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I missed spending time at the Beaver Pond this year. I love to ride my horses down there and see what those busy little beavers have been up to. I’ve been watching them for 40 years now and they have made some big changes in that time.
This year there was a canola crop between home and the beaver pond. Between the near impossibility of riding through canola crops and the extreme heat, I made very few trips down to the pond.
So my walk down to the pond today, Halloween, was very interesting. Much has happened over the summer. The beaver are basically moving the whole pond over to where a grove of trees that are of interest to them are standing. They made a lot of progress in one summer. Almost all my trails, mostly game trails, along this side of the pond are blocked with fallen trees and brand new trails have been developed. Some of my old trails will likely be under water next year.
It seems we old farm wives have trouble cutting back on the gardens. Come spring we forget there are no longer 6 kids, silage crews and hay crews to feed. The main garden was twice it’s current size not all that long ago. And then there were potatoes and corn in another garden down the field.
We have added raised beds and another greenhouse. This summer with the excessive heat those raised beds required a lot of regular watering. Dave had to haul a 500 gallon tank of water from one of the dugouts on an almost daily basis.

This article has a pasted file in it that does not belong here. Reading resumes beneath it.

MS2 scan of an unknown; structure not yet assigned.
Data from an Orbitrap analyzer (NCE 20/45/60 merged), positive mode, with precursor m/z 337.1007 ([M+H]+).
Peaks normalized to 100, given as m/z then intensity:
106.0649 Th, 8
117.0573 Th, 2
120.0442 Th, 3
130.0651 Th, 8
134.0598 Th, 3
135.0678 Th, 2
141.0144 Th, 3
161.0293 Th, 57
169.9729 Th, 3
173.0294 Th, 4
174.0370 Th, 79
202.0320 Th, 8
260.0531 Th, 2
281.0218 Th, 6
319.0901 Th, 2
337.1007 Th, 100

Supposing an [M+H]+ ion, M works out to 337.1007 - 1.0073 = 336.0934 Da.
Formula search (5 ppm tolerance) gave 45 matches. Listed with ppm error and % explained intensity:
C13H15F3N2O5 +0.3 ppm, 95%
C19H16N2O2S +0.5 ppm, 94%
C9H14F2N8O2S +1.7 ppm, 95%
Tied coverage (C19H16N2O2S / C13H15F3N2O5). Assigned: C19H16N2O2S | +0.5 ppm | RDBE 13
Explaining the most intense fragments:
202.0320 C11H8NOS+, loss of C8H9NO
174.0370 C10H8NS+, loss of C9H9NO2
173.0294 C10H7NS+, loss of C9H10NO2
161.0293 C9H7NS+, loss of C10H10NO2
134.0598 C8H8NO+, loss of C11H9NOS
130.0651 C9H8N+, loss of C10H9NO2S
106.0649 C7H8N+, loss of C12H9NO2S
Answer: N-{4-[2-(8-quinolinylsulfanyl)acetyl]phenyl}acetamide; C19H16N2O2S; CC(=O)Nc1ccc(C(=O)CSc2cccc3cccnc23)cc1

Once more our day didn’t even start out as planned. You get really used to that when you are farming and/or have a number of animals under your care. Today Cruiser got to take a trip in the trailer to the vet clinic. His curious nature got him a nose full of porcupine quills. If there were just a couple, we would just pull them out ourselves but with this many he needs a little anesthetic. So we called the vet, loaded him up and headed to town.
The quills got pulled out and we were back in the trailer and heading home in no time. I forgot to take a picture of his new nose ornaments but had a couple of pictures of Ed when he learned that the cute little tinkling thing running across the pasture should be avoided.
It was interesting when we returned home.
The deer haven’t been a problem for the past few years. A really hard year of deep snow and lots of cold weather a few years back decimated the population around here.
But I think it is recovering.
During the winter of 2014 when things got tough a nice little doe brought her fawn into our yard and lived here with us for the winter. She and the fawn became really quite trusting of us and didn’t even get up when we walked by them. They ate hay with the horses and practically killed the couple of small apple trees we had growing in the garden at the time. They do seem to love to eat the twigs of the apple trees.
The last few years we seldom saw deer in the yard.
Some folks get rid of every old piece of equipment. Some folks not so much. We are somewhere in between.
We recently got one of those garbage bins that they come and empty so we could get rid of some of the “junk” around here. We have always had lots of outbuildings. Outbuildings on a ranch are a magnet for almost anything that could possibly be used in whole or in part in the future.
The season we all love to hate. Officially it doesn’t start until Christmas time but when you are living here in central Alberta you would either be new to the area or delusional to think this beautiful fall was going to last until then. This year the fall has been warm and dry and exceptionally beautiful but we all knew the day would come when cold and wet would take over. And when it is cold enough… the wet is snow.
But for tonight I think I will let the darkness take over the scene and pretend until morning’s reality proves it wrong that my flowers are still all gloriously cheery and bright.
While I figure out where I left my warmer muck boots.